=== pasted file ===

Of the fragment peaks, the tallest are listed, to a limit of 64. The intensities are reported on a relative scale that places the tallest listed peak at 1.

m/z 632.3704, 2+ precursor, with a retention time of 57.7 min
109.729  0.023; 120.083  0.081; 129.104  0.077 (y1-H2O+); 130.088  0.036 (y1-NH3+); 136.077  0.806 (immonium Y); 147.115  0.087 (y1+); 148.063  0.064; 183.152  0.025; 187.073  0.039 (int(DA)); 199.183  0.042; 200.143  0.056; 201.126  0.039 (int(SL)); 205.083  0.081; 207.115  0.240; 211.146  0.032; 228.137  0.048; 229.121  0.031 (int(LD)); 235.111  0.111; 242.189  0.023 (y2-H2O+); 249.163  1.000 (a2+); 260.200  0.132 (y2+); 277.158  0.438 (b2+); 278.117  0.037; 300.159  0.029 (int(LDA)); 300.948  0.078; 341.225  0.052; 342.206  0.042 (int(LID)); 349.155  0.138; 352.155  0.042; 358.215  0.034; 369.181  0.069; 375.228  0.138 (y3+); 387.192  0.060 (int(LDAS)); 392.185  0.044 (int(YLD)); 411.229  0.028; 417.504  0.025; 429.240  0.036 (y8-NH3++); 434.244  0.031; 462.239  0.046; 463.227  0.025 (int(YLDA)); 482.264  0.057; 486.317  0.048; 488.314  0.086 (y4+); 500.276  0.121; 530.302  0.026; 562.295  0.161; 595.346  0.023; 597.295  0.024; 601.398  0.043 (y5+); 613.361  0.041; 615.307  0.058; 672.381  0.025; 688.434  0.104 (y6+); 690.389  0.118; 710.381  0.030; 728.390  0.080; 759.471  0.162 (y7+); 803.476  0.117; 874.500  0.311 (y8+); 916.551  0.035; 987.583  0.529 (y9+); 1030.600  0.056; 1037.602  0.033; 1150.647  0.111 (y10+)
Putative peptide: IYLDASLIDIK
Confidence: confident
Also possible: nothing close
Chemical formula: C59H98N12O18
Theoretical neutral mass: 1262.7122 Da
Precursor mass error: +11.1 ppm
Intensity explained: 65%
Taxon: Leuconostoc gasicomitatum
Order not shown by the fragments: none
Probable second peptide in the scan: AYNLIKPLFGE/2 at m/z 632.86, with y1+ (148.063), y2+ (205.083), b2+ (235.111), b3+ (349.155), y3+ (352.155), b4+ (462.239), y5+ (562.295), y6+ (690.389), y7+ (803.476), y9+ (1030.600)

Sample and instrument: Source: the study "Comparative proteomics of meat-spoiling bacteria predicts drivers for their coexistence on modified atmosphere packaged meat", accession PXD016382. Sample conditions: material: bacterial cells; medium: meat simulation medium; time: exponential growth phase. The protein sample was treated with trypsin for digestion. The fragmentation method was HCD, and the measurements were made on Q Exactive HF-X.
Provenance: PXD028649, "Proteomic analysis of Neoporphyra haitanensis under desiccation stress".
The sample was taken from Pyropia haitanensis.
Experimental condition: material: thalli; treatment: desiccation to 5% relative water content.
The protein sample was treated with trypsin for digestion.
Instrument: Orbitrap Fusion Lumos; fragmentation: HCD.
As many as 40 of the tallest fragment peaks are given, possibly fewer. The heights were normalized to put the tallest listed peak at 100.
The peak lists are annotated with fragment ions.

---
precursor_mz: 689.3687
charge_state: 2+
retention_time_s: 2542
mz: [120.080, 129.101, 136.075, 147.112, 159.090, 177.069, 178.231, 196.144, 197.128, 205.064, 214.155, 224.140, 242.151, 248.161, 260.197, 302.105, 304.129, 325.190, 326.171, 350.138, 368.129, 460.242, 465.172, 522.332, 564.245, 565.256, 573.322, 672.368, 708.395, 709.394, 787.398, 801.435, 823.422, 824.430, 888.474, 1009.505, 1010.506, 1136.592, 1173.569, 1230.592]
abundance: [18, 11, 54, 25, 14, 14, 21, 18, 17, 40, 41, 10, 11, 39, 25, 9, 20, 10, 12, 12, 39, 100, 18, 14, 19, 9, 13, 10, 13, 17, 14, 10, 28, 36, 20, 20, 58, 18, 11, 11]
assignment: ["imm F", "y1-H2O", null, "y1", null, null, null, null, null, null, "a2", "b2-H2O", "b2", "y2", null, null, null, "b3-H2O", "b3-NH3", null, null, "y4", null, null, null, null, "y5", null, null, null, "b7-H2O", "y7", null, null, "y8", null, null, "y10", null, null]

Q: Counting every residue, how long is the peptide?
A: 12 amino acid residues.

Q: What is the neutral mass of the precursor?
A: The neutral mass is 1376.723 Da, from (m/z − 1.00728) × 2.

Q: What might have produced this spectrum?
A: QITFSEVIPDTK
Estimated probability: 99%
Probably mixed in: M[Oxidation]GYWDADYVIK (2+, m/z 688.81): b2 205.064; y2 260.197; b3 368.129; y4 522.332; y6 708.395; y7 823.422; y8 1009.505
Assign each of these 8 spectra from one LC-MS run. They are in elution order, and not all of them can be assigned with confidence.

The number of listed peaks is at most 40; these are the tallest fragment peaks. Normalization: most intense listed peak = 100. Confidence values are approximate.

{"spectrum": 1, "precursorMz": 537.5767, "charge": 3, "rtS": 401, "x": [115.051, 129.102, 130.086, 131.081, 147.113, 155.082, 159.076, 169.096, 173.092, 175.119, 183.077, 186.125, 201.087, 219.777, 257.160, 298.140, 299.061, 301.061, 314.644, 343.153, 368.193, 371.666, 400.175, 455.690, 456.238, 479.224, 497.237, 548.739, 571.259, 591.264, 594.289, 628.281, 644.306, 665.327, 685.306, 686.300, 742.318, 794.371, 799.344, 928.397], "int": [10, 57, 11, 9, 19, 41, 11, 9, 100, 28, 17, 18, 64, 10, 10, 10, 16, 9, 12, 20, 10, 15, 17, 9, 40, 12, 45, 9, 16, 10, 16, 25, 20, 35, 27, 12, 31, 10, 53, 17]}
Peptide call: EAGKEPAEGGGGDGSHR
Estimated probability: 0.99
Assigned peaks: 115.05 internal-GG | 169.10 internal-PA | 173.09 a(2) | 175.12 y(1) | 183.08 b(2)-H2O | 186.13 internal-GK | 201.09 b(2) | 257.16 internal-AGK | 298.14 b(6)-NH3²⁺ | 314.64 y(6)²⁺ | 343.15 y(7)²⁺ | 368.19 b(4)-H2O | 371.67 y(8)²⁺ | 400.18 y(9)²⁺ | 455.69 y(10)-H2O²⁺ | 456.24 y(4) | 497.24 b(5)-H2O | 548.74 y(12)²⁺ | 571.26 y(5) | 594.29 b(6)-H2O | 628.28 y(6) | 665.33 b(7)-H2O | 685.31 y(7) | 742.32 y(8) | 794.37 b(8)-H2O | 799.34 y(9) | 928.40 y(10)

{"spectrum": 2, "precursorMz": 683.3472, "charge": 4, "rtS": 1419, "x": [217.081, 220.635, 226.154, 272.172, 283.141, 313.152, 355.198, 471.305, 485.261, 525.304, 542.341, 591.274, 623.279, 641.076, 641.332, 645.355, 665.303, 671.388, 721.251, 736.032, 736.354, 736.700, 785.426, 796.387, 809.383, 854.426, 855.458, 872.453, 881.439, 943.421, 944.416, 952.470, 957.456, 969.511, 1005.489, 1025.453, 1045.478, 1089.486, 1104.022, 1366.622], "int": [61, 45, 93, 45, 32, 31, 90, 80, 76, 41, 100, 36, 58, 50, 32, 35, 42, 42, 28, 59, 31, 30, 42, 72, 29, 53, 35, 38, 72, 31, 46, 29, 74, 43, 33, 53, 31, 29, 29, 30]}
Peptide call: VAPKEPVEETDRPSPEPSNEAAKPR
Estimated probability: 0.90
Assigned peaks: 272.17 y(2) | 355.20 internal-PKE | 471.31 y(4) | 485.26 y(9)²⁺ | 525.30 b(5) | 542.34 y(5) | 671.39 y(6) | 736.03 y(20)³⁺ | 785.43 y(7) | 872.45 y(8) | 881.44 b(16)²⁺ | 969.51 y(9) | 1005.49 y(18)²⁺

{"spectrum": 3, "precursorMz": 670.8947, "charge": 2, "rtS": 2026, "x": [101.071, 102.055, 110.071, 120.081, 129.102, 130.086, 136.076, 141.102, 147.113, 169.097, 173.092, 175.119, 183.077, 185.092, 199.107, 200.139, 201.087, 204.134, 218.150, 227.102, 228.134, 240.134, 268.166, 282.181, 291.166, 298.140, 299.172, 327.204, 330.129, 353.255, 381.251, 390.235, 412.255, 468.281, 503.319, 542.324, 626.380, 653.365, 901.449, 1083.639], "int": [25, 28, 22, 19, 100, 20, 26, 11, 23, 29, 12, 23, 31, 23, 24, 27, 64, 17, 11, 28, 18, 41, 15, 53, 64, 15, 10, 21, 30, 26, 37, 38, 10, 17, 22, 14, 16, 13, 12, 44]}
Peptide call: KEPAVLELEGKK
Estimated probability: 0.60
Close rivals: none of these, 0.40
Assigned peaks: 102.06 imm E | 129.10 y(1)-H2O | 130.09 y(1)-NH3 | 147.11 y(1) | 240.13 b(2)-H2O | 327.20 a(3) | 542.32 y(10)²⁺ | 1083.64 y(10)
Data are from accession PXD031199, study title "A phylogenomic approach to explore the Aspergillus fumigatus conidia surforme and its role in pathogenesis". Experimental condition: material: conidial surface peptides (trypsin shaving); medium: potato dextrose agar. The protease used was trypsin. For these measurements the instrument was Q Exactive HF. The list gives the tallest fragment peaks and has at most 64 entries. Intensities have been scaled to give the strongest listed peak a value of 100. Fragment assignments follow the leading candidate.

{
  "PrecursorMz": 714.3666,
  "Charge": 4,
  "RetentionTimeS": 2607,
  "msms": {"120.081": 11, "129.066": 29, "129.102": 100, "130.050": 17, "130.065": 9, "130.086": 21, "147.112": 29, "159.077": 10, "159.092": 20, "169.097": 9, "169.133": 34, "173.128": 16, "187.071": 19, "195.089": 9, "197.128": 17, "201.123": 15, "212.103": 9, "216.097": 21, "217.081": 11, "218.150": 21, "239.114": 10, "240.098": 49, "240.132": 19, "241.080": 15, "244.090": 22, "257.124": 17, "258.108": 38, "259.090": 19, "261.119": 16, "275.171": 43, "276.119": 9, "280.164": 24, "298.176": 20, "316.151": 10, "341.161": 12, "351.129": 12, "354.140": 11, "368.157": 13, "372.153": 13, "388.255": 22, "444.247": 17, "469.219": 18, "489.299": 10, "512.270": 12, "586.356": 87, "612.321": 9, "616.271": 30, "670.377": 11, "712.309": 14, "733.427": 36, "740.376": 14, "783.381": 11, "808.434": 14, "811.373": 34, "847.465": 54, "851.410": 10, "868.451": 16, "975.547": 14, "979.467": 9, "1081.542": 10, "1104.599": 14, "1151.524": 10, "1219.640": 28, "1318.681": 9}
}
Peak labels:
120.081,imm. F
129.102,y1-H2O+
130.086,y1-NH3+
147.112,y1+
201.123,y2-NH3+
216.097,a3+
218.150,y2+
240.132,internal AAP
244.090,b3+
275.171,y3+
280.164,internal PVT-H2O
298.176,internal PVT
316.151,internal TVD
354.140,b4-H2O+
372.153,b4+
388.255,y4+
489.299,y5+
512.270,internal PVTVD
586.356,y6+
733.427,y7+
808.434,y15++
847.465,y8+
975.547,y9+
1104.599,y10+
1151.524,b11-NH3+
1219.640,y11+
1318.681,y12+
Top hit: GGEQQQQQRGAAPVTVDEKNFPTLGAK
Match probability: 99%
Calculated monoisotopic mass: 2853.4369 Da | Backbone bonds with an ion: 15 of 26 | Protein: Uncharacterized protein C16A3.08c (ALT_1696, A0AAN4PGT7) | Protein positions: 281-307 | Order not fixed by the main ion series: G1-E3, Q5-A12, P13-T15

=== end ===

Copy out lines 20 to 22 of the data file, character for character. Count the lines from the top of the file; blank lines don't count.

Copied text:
As many as 40 of the tallest fragment peaks are given, possibly fewer. The heights were normalized to put the tallest listed peak at 100.
The peak lists are annotated with fragment ions.

---